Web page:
D'Arcy from Winnipeg
Solution Architecture, Business & Entrepreneurship, Microsoft, and Adoption

The Importance of Estimating Properly

Friday, December 21, 2007 5:17 PM

In August I scaled a building for charity. Part of the deal was that we'd get video footage of the event as a keepsake. September went by...October...November...after a few emails wondering what was up, and being told that they were waiting on the videographer, I figured all was just taking a bit longer.

Unfortunately we got the news today that we probably wouldn't be getting it...that the person contracted to cut the videos wasn't returning messages and that the ability to even retrieve the original images and video was probably lost.

Included in the email was a copy of the email the charity sent to the contractor, and in it I noticed an interesting trend.

In September, the materials were provided to the videographer.

Towards the end of October, the charity was informed that the finished product would be delivered to the charity by the end of the month.

Towards the end of November, the charity was informed there was approx 100 hours left of work.

On December 6th, the videographer gave a new delivery date of December 18th...which came and went. No materials.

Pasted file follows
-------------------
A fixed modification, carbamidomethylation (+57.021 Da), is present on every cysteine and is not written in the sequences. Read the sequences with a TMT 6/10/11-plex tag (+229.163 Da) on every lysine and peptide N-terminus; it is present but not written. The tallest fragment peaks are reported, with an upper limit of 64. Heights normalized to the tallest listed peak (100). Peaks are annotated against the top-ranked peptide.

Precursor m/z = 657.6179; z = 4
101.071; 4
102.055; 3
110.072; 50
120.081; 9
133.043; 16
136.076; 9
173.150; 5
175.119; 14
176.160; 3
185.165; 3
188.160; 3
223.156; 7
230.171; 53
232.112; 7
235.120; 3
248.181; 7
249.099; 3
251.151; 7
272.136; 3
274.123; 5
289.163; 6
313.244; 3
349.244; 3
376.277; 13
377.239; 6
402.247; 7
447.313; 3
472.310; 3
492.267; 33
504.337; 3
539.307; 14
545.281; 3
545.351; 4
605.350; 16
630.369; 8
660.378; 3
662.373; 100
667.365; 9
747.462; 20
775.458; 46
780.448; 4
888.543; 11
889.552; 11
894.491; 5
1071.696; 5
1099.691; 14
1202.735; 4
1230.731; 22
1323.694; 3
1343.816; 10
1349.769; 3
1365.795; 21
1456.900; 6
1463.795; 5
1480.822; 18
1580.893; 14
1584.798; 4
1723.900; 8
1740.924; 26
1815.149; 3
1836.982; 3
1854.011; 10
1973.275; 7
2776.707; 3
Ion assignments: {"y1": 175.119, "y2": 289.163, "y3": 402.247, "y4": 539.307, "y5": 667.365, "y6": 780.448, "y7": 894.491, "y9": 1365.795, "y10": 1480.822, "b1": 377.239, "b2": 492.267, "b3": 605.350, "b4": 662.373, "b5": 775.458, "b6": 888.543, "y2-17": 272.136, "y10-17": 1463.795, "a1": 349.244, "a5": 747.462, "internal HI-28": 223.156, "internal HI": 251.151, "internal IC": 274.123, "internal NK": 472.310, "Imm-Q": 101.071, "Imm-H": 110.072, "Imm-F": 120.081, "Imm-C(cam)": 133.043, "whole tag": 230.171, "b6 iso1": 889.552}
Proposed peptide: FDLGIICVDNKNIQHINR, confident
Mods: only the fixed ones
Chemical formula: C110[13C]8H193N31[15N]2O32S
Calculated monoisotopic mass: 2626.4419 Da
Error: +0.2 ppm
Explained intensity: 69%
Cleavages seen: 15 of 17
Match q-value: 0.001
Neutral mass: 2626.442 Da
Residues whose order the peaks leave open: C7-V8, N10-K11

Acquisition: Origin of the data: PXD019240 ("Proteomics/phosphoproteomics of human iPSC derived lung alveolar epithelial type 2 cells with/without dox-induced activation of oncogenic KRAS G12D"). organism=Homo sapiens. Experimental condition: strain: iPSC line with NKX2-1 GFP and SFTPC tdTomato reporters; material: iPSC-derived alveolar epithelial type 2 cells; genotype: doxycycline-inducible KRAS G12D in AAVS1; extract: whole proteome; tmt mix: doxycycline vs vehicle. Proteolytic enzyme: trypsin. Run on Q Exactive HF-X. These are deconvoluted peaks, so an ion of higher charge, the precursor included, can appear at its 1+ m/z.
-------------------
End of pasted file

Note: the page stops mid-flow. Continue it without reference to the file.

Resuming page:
So assuming that the videographer wasn't being a total slacker and had the best intentions in mind (I know as a consultant, you always want to make the customer happy...what that can mean though is telling them what they want to hear, which if it isn't reality could spell disaster), let's look at what could have been done differently:


Many shops aren't down with the idea of iterative development yet, instead relying on their Gantt charts and waterfall methodologies. But iterative development has one huge benefit that should never be overlooked: providing value early and often. In the example of our videos, if the agreement had been to ask for small number of the videos in intervals (which would also have meant more happy participants earlier) then concerns over the ability of the videographer to complete the task could have been raised earlier.

Realistic Estimates

You need to give realistic estimates. But what happens when you're going to estimate what you don't know? What if you've never done work like what you're doing before, how do you come up with a number? You factor in the fact that you don't know. You create a base estimate knowing your own skill level and expertise, but then build in buffer and explain that this is due to the great unknown of the project. The customer may drop you, but this is where ethics come in: do you want to land a deal even if it means the agreed upon terms will mean failure? I wouldn't. I would rather be turned down and leave things in a good state than struggle and fail to deliver.

Don't Give Original Media

This isn't really along the estimation line, but I wanted to point this out...and it applies to alot of things: don't give originals of media (music, pictures, etc.) without making backups! Or better yet, make backups and give THOSE out.

Ah well...I did get some pics so I'm not too torn up...I also know that the videographer got sick at one point, so I'm sure we're not getting all the details of what really went down. But with the facts presented, there are some great lessons learned.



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